Movement for Health and Joy

Movement is an essential component of health. Movement supports every function of our body, such as digestion, immunity, and circulation. It supports brain health and cognitive function. It also influences our mood and emotional health for the better.

Yet American culture is firmly rooted in sedentary behavior (other nations are not immune) despite the efforts of public health, medical, and fitness professionals. According to the CDC (Center for Disease Control and Prevention), fewer than 50% of Americans meet the minimal recommended amount of 2.5 hours per week of moderate exercise.  Of adults 65 and older, only 16% get that much exercise.

Being sedentary has become the default way to live. Most people are unaware that this is an ingrained cultural habit. Someone who chooses to be active, for example walking to a destination when they have they option to drive, or using a rake when they can afford a leaf blower, may be seen as unusual. Being sedentary is normal. Movement is seen mostly in limited ways: as a beautification program, to prevent heart disease, or as a competitive hobby, such as running a marathon. Yet it is much more fundamental and necessary.

It hasn’t helped that the health and fitness community has emphasized exercise rather than natural movement, intensity over fun, and fear of disease over joyful enthusiasm. Here are a few suggestions for restoring movement to its rightful place in your life. 

  • Become aware of the bias against movement. Noticing how much being sedentary is the default behavior will give you more control over the options you consider and the decisions you make. You won’t be as likely to go on auto-pilot and make unconscious choices based on the movement-averse cultural model.
  • Start by choosing activities that you enjoy. Is running on a treadmill at the gym really your number one choice? Think outside the box. This is actually a really tough one, because you can’t look this up on the internet or in a book, or ask a fitness guru. What do you like to do? Only you know. It may be tennis or tai chi, tango or tree planting, swimming or soccer, walking meditation or walking with friends. Maybe it is house and garden projects and playing with the kids. Consider what is possible and look inward for guidance. What ideas give you that tingle of possibility? You may have to experiment before you discover what brings you joy and makes you feel alive.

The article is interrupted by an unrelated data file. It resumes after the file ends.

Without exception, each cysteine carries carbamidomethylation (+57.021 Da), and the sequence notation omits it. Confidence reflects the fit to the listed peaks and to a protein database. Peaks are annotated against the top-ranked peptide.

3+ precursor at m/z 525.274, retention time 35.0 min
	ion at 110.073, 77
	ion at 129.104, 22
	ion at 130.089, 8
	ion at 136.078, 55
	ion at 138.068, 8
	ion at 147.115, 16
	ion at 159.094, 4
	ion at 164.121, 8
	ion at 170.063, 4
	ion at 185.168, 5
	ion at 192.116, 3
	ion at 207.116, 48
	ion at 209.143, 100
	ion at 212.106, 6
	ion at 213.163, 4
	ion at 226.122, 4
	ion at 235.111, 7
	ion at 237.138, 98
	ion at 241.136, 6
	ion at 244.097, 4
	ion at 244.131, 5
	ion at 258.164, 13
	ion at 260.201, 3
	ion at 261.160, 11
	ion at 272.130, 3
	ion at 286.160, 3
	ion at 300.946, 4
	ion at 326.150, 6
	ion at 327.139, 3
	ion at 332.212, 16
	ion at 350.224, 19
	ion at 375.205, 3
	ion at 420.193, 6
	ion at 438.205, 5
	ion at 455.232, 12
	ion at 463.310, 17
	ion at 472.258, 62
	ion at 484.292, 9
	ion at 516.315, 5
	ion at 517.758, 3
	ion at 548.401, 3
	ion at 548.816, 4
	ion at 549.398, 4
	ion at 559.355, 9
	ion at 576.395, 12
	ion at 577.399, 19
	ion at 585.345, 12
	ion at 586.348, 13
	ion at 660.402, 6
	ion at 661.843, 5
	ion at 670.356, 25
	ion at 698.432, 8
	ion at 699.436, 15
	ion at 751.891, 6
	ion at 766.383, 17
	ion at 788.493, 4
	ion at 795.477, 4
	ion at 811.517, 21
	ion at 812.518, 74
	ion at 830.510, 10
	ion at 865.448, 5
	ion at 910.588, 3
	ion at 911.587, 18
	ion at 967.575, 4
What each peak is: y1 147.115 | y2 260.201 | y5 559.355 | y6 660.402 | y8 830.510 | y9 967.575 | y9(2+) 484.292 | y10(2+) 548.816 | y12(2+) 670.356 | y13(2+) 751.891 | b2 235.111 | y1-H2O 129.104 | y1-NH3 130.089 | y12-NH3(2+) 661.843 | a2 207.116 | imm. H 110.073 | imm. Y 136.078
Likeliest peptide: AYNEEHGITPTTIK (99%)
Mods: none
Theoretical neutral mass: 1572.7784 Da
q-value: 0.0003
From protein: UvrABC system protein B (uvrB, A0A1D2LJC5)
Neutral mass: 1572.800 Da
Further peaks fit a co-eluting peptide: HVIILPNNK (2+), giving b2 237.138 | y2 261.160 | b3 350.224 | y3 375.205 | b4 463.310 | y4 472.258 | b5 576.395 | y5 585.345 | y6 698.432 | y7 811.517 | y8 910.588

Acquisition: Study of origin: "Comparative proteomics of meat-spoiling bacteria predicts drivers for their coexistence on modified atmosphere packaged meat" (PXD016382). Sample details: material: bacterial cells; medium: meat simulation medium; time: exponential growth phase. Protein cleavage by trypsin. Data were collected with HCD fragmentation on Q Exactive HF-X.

• Take it easy. Going from a sedentary lifestyle to an epic workout is likely to result in soreness and injury. Swinging from neglect to abuse of the body is not a recipe for health and joy. Do what feels easy. If you stick with it your body will strengthen and you will be able to do more later, if that’s your goal. In my experience, most people who say they don’t like to move actually don’t like to do activities that are too intense for their fitness level, rightfully so. 
  • Include movement that goes beyond formal exercise. Make it fit into your life, not around it. Plan active fun with your loved ones so you combine your social, family, and love life with your active lifestyle. It can be as simple as walking to a café with a friend instead of each person driving to the destination. Or play in the park with the kids and the dog. Walk in instead of taking the drive-through. 
  • Set up your environment so that day to day active choices are easy.Some decisions are big, such as choosing to live in a neighborhood where you have the option to walk or cycle to destinations you frequent. But there are plenty of simple actions you can take right away: Make sure your house has options for movement other than sitting in chairs. Can you keep a space free of clutter so you can get down on a mat and stretch? Wear clothing and shoes that allow you to breathe, walk, and move freely. Keep equipment in good repair, such as bicycles and baby strollers, so you can head out anytime you want. 
  • Help the next generation. Some kids have a lot of energy, which is often seen as excessive rather than healthy from the viewpoint of our movement-averse society. The tendency is to encourage kids to be still for long periods of time, to learn the sedentary norm as early as possible. Yet focus and learning are not synonymous with not moving. Studies even show that cognitive tasks are enhanced if performed while moving versus sitting still. It is much easier to adopt healthy habits early in life than to change your ways later on. So give kids the opportunity to move as much as possible in fun and varied ways, and join them when appropriate so you can reap the benefits too. They will have a chance to adopt a movement-rich lifestyle that will support them their whole life.
  • Get political. Data shows that communities that have access to walking and cycling trails, pedestrian areas, and parks, are much more active than their counterparts that lack such amenities. This increased physical activity influences the citizens’ health as much as if they quit smoking or started eating vegetables. So get involved at the local level so your community will benefit from becoming more movement friendly. 
  • Be kind to yourself. If you have been inactive, your body may not feel wonderful when you start to pay attention to it. There may be fits and starts. Strive toward your values while accepting imperfection. It will be a journey of persistence rather than instant gratification. Take a patient and loving attitude toward yourself. 
  • Get support from experts.  Professionals such as movement coaches, massage therapists, acupuncturists, life coaches, or fitness trainers can be a big help. They can provide information and guidance, help you problem solve, and provide healing modalities to overcome injuries and faulty movement patterns. 

So embrace movement and discover the health and vitality that is your potential as you live your life to the fullest. 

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